A bold reform effort hasn’t gone as planned.

By Jim Hinch

JULY 19, 2023

hree years ago, while the nation’s attention was on the 2020 presidential election, voters in Oregon took a dramatic step back from America’s long-running War on Drugs. By a 17-point margin, Oregonians approved Ballot Measure 110, which eliminated criminal penalties for possessing small amounts of any drug, including cocaine, heroin, and methamphetamine. When the policy went into effect early the next year, it lifted the fear of prosecution for the state’s drug users and launched Oregon on an experiment to determine whether a long-sought goal of the drug-policy reform movement—decriminalization—could help solve America’s drug problems.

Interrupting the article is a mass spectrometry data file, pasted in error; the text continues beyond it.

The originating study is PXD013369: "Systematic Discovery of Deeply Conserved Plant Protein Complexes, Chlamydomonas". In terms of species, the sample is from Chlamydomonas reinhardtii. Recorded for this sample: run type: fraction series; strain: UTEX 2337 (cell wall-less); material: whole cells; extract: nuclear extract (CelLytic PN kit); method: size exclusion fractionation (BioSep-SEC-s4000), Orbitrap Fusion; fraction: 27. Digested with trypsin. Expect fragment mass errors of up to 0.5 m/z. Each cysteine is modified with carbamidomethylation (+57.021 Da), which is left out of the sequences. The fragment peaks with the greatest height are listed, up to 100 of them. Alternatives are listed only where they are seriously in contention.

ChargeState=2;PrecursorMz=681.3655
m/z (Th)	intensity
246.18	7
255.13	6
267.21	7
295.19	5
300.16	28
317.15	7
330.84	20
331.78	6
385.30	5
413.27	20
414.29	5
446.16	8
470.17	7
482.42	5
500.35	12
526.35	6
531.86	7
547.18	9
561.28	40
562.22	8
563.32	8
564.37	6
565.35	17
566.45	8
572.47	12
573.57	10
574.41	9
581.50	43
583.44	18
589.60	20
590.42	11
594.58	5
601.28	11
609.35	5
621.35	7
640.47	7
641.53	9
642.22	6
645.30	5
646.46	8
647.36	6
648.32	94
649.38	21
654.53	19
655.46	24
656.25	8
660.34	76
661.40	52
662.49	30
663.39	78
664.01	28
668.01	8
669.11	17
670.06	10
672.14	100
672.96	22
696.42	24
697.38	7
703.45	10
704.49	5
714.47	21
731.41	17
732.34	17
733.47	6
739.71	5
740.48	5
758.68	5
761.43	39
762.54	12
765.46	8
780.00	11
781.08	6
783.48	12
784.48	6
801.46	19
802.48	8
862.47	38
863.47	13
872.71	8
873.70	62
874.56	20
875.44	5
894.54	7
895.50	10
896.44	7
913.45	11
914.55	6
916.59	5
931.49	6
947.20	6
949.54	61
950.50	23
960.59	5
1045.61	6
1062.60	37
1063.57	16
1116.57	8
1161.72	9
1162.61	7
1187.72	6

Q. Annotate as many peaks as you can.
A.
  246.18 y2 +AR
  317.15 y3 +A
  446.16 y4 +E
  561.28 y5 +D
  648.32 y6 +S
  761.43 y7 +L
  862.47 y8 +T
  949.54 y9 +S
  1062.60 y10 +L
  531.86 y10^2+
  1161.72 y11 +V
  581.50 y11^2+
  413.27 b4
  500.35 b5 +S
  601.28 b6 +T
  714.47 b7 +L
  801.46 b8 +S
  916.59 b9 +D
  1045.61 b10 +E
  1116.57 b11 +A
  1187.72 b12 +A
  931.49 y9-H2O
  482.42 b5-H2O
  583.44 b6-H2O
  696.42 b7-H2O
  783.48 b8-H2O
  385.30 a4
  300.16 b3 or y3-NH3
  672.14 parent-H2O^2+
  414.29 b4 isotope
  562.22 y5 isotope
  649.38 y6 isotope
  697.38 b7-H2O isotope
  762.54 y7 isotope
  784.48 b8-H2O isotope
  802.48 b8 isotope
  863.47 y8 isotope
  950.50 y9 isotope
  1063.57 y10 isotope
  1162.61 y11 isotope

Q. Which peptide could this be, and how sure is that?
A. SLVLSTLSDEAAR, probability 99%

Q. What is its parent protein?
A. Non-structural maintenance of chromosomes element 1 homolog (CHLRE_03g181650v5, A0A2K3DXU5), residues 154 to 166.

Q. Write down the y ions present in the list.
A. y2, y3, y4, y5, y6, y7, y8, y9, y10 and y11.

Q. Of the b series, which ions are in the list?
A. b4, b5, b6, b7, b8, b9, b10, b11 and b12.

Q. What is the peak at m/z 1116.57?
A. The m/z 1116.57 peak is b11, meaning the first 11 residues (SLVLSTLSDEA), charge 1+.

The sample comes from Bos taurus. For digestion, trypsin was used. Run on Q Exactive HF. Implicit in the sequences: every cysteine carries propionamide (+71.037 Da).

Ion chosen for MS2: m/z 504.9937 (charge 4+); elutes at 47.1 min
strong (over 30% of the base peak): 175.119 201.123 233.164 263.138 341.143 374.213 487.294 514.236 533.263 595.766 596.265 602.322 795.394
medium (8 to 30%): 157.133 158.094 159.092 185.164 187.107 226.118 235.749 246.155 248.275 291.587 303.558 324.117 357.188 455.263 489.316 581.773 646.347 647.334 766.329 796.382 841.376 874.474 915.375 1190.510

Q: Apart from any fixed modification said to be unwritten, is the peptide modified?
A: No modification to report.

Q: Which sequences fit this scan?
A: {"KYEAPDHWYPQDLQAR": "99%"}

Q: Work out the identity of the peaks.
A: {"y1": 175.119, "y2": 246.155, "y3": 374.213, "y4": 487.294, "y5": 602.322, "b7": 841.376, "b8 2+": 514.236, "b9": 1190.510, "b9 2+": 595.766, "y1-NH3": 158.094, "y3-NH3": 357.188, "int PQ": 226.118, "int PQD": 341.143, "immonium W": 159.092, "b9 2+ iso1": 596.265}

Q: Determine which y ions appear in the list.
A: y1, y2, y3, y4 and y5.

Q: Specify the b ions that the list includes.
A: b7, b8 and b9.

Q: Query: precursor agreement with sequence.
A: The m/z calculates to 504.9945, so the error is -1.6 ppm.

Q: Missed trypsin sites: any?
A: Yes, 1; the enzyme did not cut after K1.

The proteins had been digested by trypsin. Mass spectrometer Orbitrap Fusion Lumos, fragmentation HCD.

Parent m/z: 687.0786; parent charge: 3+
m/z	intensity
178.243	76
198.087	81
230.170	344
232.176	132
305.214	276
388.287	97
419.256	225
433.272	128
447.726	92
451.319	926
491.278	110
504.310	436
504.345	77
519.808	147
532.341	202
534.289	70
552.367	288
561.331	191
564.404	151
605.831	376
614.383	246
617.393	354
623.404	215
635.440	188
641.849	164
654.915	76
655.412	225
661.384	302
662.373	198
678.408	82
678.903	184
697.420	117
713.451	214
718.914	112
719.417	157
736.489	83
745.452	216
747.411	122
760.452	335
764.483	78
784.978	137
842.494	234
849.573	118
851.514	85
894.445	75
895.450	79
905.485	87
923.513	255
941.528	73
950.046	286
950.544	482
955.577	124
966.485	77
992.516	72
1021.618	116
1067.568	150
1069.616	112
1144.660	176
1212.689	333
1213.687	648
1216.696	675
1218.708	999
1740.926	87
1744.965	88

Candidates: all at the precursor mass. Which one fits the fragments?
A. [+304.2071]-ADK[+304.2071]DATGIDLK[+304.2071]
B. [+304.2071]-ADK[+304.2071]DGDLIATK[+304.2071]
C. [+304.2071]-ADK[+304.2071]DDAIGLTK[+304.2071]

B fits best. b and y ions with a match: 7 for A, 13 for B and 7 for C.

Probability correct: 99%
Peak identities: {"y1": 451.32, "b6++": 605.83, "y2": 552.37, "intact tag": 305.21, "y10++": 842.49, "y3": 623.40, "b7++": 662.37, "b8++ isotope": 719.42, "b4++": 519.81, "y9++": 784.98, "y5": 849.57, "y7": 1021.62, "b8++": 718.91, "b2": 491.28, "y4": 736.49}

Early results of this reform effort, the first of its kind in any state, are now coming into view, and so far, they are not encouraging. State leaders have acknowledged faults with the policy’s implementation and enforcement measures. And Oregon’s drug problems have not improved. Last year, the state experienced one of the sharpest rises in overdose deaths in the nation and had one of the highest percentages of adults with a substance-use disorder. During one two-week period last month, three children under the age of 4 overdosed in Portland after ingesting fentanyl.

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